Article 1, Section 9, Clause 7
7: No Money shall be drawn from the Treasury, but in Consequence of Appropriations made by Law; and a regular Statement and Account of the Receipts and Expenditures of all public Money shall be published from time to time.
This clause of the Constitution seems utterly unremarkable today. It reads like an accounting textbook, never hinting at the long history of struggle summed up in the first sixteen (16) words. Nor do the remaining twenty-two (22) words indicate, on their face, the antiquity of the ethical judgment they imply. Yet, if you scratch the surface, the Appropriations Clause holds wonders.
For centuries before the Constitution’s ratification, English-speaking legislatures had contended with the executive for control over the power to spend. Beginning with Runnymeade and the Magna Carta, what would become Parliament had striven to limit the King’s control over money raised and spent. While religious and commercial differences played a role in the conflict, the English Civil War began as a battle over Parliament’s exercise of independent judgment in refusing to support a King’s call for greater taxes. By 1689 at the end of the Glorious Revolution, Parliament had written into law through the English Bill of Rights legislative control over the raising of money, asserting “[t]hat levying money for or to the use of the Crown by pretence of prerogative, without grant of Parliament … in other manner than the same is or shall be granted, is illegal.” Parliamentary control over how Kings spent the funds Parliament helped raise began with the insertion of instructional language into a grant of funding in the 14th Century. While Parliament’s control over spending remained incomplete in the 1780s, English-speaking legislatures had been trying to control how funds they raised were spent for 400 years before the founding.
On the West side of the Atlantic, these efforts were accelerated by the distaste the Colonials often had for the Crown’s appointed Colonial Governors. So firmly had Colonial legislatures established control over what funds were taxed, borrowed, and spent by Governors that Madison could define the “power of the purse” in the Federalist Papers as the power “to propose the supplies requisite for the support of government” and safely assume that his readers would know exactly what he meant. Indeed, in Federalist 58, Madison went further, explaining the power, not entirely accurately in terms of British practice, but consistent with the Colonial experience of annual, line-item appropriations, as:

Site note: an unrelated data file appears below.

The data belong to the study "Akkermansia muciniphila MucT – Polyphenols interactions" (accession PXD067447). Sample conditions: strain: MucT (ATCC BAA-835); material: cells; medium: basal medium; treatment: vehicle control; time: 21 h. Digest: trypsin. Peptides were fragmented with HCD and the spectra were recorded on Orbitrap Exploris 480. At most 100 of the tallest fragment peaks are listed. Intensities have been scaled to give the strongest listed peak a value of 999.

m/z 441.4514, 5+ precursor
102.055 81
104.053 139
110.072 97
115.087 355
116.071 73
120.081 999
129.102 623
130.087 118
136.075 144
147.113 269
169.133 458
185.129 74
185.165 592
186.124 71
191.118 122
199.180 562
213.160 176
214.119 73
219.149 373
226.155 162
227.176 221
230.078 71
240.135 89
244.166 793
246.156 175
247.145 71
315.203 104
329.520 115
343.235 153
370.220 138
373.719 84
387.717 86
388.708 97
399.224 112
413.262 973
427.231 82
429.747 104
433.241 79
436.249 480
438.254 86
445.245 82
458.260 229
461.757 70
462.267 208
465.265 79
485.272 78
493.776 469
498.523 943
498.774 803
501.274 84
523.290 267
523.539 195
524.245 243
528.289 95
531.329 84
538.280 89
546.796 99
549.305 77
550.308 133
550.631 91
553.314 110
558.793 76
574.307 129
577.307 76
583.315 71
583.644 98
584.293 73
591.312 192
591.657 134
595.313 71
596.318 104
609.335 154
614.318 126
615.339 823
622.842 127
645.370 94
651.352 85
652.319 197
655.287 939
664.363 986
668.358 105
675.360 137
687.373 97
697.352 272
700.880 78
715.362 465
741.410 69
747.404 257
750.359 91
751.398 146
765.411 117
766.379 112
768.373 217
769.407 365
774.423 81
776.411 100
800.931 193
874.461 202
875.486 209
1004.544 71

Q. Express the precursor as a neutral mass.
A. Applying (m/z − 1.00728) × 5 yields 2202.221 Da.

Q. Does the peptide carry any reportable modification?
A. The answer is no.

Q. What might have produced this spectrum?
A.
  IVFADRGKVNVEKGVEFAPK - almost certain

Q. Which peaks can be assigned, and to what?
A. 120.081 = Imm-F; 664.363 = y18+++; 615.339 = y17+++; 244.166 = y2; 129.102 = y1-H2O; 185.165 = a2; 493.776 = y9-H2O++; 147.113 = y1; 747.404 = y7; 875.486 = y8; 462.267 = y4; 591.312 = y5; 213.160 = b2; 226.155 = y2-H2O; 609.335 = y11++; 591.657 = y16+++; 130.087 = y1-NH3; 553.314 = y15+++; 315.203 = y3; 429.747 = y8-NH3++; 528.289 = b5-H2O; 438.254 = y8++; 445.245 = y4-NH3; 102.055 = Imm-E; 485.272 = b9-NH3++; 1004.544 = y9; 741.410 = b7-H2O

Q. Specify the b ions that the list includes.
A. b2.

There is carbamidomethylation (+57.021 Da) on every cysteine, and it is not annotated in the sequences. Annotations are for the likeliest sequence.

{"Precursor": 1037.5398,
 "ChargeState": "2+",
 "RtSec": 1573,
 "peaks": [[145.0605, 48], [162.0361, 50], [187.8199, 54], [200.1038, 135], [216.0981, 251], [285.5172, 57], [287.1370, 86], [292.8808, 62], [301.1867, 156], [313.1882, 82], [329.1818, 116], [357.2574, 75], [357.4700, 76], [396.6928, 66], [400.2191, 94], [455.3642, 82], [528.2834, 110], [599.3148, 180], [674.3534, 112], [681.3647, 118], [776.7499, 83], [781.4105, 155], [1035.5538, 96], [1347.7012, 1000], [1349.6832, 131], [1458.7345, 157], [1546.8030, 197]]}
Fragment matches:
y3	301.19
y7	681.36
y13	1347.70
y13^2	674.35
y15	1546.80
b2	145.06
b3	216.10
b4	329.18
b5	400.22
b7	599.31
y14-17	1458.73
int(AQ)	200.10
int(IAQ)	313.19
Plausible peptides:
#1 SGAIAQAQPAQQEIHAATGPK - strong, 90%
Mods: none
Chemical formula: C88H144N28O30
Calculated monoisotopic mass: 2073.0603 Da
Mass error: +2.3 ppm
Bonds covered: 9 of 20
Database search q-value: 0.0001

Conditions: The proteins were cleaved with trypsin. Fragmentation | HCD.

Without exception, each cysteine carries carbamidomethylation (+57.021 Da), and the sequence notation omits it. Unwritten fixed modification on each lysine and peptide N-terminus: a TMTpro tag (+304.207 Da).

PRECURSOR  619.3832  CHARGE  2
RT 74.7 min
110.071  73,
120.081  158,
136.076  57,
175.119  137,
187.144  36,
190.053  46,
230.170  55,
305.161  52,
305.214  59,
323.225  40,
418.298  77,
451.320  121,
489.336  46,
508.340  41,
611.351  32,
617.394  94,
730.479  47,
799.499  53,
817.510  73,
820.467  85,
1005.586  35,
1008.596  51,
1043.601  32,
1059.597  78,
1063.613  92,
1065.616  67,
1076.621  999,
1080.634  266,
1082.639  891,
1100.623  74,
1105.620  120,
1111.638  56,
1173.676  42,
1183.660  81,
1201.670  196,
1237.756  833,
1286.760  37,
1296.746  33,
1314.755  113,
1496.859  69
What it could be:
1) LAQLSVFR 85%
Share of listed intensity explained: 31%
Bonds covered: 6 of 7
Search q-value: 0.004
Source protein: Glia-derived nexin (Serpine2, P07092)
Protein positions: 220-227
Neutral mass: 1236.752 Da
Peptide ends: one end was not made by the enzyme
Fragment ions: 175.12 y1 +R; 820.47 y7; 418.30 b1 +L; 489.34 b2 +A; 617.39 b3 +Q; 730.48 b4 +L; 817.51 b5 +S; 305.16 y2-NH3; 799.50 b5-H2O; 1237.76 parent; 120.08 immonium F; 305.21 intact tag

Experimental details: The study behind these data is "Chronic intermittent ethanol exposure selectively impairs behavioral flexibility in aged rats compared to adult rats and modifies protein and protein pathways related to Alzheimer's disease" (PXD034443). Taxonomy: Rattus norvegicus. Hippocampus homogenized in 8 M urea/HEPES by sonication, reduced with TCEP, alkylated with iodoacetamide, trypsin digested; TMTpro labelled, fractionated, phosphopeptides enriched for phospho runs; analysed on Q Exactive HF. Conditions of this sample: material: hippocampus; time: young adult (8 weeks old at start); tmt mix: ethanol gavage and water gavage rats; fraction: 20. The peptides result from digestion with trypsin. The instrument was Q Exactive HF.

that powerful instrument by which we behold, in the history of the British Constitution, an infant and humble representation of the people gradually enlarging the sphere of its activities and importance, and finally reducing, as far as it seems to have wished, all the overgrown prerogatives of the other branches of the government. This power over the purse may, in fact, be regarded as the most complete and effectual weapon with which any constitution can arm the immediate representatives of the people, for obtaining redress of every grievance, and for carrying into effect every just and salutary measure.
The Appropriations Clause wrote this Colonial practice into stone. In America, no money would leave the treasury without the passage of an appropriations bill passed by Congress. The intervening centuries under the Constitution have seen further conflict over the contours of the Appropriations Clause – for example, battles over Presidential discretion to “impound” appropriated funds (meaning, to refuse to spend them). But the bedrock principle of the Appropriations Clause has almost never been called into question.
Ancient as the story hidden within the first half of the Appropriations Clause is, the second half of the clause, that requiring “a regular Statement and Account of the Receipts and Expenditures[,]” has it beat by thousands of years.
The core, ethical requirement of the clause is that any one entrusted by law to spend the people’s money has a duty to show that he has done so as a faithful steward. That requirement has its roots in the book of Exodus. Moses himself came back after the construction of the Ark of the Covenant with a report on how the funds raised were actually spent.
The Founders expected their Presidents to be no more ethical people then Moses had been. Accordingly, they wrote into the Constitution a requirement of the same kind of reporting Moses had provided.
As a result, the clause is one of the clearest examples of biblical influence on the Constitution.
Dan Morenoff is a graduate of Columbia College of Columbia University and of the University of Chicago Law School, who proudly worked on the Legislative Staff of Senator Phil Gramm. Dan is currently a lawyer in Dallas, Texas.